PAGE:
The SNAP-7 Megabow with FlipFire®Background:
It all stems from the fact that I love Defend the Core. My loadout for the game has always been something with pump action to clear the way, and then something to dump a huge amount of darts in when I got close. Recently, midwest rules for the game have changed to allow for scoring differences for large ammo. When the rocket contest came up, I saw it as a great opportunity to finally build the dual-ammo blaster I've always wanted.
My plan had to build a pump-action blaster with valve selectable barrels, but I didn't like that...like I was gonna take the time to flip valves while rushing the core. So, this blaster makes barrel selection as easy as possible: whichever barrel is on top is the one that will fire. I got the concept from the original Mad Scientist of NH, 3DBBQ: the tee directly in front of the plunger has a large metal bearing inside. It naturally seats against the pipe at the bottom of the tee, sealing off that barrel. Flip over the bow, and it moves to the other side. A bow is a natural for this kind of valve, as it doesn't matter which side is up.Parts List:
~3' 2" PVC
2" -> .5" reducing bushing
.5" CPVC tee
Small section of 1.25" PVC
2.5" rubber washer
Bolt, nut and and finishing washer
2x 3/4" 45 degree bends
2x 3/4" tee
hopper barrel setup
2x 3/4" elbows
Rocket barrel material (I used Venom's "defective" .75" PVC)
~.75" ball bearing
.5" of half inch copper tubing.Cost:
~$35. (This is an estimate, as I largely build the blaster from scraps and on-hand parts...I spent $9 to get a few additional parts, most of which was a chunk of 2" PVC. My apologies if I missed a part or two in this list. I rounded high, at any rate.)Description:
All around, this is pretty much a bow similar to the original SNAP-7 bow I posted (the big one, not the little one), except that the plunger tube is based off of 2" PVC with a 1.25" endcap plunger head. (The bow arm assembly is actually literally from that blaster, as I reclaimed those parts.) A 1.25" tee seats nicely inside 2" PVC with some tape to pad it out. The bushing for the end of the plunger tube is built into the 1.25" tee: 1.25" tee + 1.25" PVC + .75" coupler wrapped in tape, shoved in place. I drilled a 1" hole in the other side of the tee and filed it out slightly to allow .75" PVC to shove through, which then seated into the .75" coupler at the other side of the tee.
The plunger is essentially a SNAP-1 plungerhead: two endcaps with a chunk of PVC holding them together, a rubber washer bolted to the front, then the CPVC cotter pinned to it.
The FlipFire valve is a .75" tee with a large ball bearing trapped inside. The stubs of PVC used to connect the elbows serve as the valve seats: they must be cut flat and smooth. Extra credit for beveling the edges or glueing in an o-ring, but I haven't found it to be necessary.
The 2" plunger is big. I mean, it's BIG. As such, plunger suck is a major problem. So, I installed a check valve, and installed a small antisuck mechanism in the wye: a small ring of .5" copper slides snugly in the wye, allows the next dart to feed, and keeps the dart from sucking backwards upon draw.
Also, SpeedHoles are vital
, due to the huge air draw. (The hole in the back of the plunger tube are 1" in diameter.Ranges:Ranges are currently in a state of tweak, as barrel length needs to be adjusted.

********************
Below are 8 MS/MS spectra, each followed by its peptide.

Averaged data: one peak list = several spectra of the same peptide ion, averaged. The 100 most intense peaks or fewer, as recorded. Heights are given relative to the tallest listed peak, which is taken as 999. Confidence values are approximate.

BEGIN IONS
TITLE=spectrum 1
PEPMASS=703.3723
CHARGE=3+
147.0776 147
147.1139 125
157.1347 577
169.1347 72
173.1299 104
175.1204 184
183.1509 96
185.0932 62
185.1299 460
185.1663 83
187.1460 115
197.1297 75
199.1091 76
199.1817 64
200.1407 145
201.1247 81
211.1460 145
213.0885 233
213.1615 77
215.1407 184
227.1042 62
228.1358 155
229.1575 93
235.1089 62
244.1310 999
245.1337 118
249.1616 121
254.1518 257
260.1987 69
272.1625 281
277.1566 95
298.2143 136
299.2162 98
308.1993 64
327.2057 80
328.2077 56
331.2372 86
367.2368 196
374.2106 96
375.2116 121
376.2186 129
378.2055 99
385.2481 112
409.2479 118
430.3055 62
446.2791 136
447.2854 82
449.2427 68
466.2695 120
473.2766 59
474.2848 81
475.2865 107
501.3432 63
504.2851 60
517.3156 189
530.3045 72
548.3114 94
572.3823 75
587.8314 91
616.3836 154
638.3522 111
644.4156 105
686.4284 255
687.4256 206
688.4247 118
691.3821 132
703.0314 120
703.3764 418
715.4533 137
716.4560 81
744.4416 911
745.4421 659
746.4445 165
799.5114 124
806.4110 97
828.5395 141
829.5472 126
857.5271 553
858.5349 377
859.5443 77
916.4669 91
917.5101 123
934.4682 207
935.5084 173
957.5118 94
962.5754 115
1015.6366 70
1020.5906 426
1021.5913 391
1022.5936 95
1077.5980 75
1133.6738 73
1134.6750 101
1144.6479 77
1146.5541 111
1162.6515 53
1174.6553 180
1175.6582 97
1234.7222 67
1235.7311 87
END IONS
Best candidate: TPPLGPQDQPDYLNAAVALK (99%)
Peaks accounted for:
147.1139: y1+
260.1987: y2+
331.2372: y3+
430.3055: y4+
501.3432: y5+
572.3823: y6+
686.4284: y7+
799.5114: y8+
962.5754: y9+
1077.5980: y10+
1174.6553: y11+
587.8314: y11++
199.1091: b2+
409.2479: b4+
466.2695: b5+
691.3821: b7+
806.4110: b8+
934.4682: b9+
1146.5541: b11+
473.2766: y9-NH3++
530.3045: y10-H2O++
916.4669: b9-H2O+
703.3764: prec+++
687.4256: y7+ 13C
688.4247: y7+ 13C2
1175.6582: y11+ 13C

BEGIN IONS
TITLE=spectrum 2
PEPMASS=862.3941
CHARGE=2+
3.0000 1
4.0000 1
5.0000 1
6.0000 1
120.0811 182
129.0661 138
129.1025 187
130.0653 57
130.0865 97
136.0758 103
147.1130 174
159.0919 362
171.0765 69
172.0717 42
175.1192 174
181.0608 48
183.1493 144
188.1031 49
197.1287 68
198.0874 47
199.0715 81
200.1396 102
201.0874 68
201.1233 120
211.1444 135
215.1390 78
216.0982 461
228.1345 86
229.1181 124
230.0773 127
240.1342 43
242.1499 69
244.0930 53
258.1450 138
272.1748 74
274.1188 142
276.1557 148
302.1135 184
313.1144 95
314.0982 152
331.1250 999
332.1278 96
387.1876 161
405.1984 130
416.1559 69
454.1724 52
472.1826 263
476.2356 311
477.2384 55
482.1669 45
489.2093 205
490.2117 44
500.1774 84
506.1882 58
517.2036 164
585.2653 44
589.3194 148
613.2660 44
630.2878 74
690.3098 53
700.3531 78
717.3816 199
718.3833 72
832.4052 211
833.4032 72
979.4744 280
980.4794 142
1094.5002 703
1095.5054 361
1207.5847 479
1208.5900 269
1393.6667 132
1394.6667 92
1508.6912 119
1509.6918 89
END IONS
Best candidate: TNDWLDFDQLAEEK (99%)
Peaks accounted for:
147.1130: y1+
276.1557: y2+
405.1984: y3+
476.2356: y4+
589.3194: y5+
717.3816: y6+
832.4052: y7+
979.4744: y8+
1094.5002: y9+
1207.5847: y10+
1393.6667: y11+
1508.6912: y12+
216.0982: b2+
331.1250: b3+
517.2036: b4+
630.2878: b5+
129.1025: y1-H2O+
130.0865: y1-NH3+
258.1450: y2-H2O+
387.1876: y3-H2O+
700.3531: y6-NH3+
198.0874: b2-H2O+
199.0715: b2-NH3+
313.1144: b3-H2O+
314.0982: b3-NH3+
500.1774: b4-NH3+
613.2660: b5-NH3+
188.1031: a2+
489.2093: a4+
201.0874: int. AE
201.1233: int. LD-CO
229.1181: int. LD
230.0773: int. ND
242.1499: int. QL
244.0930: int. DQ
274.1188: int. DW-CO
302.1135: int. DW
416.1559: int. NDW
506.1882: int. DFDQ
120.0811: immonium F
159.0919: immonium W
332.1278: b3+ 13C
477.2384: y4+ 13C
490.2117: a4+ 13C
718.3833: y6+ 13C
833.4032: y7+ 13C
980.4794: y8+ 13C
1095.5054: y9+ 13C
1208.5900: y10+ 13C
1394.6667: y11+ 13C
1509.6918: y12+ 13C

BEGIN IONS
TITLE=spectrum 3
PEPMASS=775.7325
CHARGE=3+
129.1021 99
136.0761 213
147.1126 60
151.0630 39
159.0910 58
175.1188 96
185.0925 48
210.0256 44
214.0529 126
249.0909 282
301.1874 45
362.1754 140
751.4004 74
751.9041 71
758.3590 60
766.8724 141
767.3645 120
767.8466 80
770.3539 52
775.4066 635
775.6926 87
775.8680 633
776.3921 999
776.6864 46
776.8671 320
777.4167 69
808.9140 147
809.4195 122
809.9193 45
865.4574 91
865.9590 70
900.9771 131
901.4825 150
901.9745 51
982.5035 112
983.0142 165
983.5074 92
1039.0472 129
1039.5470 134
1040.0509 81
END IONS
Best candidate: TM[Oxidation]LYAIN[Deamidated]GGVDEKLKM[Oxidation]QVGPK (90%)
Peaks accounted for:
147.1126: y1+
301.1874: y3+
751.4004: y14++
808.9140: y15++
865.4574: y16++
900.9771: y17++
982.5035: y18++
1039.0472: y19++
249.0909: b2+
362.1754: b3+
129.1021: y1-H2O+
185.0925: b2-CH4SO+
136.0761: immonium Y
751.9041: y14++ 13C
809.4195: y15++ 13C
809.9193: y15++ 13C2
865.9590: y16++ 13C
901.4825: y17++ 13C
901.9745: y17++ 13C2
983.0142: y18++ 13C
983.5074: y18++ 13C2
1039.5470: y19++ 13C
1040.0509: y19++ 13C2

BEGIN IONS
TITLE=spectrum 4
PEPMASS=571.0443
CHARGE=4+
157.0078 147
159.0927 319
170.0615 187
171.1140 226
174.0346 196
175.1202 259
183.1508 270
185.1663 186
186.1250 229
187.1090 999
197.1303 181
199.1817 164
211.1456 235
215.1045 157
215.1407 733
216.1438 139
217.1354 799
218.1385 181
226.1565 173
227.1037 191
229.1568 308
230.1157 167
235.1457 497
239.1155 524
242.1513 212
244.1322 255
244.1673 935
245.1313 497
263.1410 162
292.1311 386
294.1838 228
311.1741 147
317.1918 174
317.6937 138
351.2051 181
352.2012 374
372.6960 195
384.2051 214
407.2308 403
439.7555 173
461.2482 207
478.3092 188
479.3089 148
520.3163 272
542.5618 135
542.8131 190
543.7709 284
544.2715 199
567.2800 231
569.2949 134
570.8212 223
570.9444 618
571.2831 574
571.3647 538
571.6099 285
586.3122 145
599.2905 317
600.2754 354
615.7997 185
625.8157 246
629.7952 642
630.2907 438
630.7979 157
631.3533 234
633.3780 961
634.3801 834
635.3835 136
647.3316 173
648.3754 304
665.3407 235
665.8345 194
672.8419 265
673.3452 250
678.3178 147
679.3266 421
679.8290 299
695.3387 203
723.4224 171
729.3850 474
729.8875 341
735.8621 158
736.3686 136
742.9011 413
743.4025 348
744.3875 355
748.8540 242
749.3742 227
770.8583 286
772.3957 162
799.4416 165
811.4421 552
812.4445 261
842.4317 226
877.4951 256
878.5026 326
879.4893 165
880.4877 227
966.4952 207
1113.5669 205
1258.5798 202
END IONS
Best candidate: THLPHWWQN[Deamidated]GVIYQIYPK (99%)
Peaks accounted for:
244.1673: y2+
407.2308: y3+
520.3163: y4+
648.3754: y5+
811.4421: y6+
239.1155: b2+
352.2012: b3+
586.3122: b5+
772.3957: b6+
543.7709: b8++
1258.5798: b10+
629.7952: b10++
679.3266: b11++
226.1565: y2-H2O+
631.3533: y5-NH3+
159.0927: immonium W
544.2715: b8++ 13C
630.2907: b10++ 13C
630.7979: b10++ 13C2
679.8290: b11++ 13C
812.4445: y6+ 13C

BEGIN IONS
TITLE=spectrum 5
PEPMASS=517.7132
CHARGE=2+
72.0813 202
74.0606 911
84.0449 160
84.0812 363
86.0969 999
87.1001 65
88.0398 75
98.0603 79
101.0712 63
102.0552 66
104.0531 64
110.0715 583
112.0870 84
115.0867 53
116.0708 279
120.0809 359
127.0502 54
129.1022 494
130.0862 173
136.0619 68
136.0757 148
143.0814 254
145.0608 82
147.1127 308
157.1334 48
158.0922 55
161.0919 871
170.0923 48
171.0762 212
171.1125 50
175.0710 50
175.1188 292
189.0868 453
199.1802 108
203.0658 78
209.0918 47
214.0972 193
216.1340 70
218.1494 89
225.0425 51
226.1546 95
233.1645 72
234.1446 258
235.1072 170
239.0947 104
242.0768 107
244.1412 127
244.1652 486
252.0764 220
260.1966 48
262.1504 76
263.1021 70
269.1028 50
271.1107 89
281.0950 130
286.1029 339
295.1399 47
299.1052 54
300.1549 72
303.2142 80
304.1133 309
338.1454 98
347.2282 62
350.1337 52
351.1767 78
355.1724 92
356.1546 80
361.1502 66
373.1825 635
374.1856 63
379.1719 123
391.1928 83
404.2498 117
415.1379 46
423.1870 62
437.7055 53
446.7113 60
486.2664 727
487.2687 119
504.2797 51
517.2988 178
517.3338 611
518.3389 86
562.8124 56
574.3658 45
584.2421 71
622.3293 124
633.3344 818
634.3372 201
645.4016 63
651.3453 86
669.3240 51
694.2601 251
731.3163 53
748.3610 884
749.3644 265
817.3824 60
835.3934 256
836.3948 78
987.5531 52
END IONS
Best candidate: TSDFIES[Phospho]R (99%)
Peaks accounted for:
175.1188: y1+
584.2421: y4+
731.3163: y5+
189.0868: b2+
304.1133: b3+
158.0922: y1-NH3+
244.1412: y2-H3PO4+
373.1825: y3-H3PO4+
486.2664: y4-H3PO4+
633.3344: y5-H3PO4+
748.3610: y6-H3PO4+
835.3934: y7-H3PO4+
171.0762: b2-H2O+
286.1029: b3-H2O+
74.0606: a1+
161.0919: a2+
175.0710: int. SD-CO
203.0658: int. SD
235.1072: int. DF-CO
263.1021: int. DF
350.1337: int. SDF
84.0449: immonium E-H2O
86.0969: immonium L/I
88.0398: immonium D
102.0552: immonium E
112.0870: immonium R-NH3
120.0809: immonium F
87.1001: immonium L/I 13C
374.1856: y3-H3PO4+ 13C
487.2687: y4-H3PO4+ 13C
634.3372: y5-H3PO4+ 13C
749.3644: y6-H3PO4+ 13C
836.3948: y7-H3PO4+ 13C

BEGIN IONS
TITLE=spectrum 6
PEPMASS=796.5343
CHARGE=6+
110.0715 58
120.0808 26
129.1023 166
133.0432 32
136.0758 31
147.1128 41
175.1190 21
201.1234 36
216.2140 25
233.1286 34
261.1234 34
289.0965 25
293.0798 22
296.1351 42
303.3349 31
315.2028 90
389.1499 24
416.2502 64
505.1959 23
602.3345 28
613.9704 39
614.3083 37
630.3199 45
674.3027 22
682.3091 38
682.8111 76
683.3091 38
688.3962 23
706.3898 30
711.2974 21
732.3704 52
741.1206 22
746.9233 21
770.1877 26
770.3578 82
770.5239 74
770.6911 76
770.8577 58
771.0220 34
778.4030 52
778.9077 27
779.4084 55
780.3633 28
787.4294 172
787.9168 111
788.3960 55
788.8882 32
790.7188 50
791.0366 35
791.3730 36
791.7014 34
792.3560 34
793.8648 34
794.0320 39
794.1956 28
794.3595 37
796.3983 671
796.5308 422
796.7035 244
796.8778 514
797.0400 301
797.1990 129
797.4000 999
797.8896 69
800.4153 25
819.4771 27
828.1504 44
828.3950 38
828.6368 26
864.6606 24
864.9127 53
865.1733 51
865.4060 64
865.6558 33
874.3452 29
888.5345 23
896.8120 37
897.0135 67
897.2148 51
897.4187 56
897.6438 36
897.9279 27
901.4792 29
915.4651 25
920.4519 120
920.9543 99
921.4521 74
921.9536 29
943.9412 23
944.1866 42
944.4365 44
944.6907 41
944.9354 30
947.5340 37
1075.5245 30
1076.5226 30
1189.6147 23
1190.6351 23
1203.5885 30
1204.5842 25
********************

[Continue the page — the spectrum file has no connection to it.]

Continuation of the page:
It's currently firing about 110' feet with a 19" barrel. Crazy big. However, there's still enough airflow that I'm still getting double shots. (The barrel was longer, but didn't shoot well).
Rockets are firing 46' (measured). The amusing thing is that the bow arms don't provide quite enough "oomph" to fire the rocket with range: it goes about 15 feet that way. I get best results by treating it like a ramrocket and manually pushing the plunger forward. Whether this is a function of my bowarms or plunger length is still up for question. It's possible that the blaster would do better with a narrower, faster plunger, rather than monstrous air volume.
It's also worth noting that the draw isn't too hard. I could probably increase power by shprtening the bow arms and making a harder pull.8-12-12 Edit
Turns out part of the range and power issues I was having was due to my rubber washer: too big, and causing too much friction. I replaced it with the one I used on the Big SNAP, and had a gain of 5' on the bow powered rocket fire (so it's shooting about 20' by bow now).
For science, I tried removing the arms, and using it just as a ramrocket/HAMP style blaster. The barrel, as you might expect, wobbled all over the place, making it wildly inaccurate. The bow arms are unwieldy (yes, it's a 6' longbow), but it adds accuracy.Stuff to fix:
Obviously, it'd be nice to make rockets fire futher by bow power.
My plunger currently overdraws into the speed holes, so the rubber washer gets caught.
Fixed with a 1" section of .75" PVC on the plunger rod. Once again, not elegant, but easy.
Screwing down the rest of the PVC joints so nothing wiggles.
Gooping the front 1.25" tee would be nice, but my seal is already pretty decent with duct tape and screws.
The elegant way to attach the check valve would have been to use a cross directly in front of the plunger tube, but I was all out of elegant. As such, I used another tee.
Every so often, the rocket will poop out about three feet while firing darts. This is probably from shaking the bow too much while firing, and breaking the bearing seal. This could be fixed by beveling the inner edge of the PVC inside the tee, to give the bearing a larger surface to seat against.
Overall, this is something I would use to rush the core in a rounds of DTC...spam a hopper of darts, then shoot a rocket when I'm within 40'. My goal was to get the rocket to fly over 40' (quite far enough for a round of DTC), so I'm quite pleased with the results.
Edited by Carbon, 19 April 2015 - 04:30 PM.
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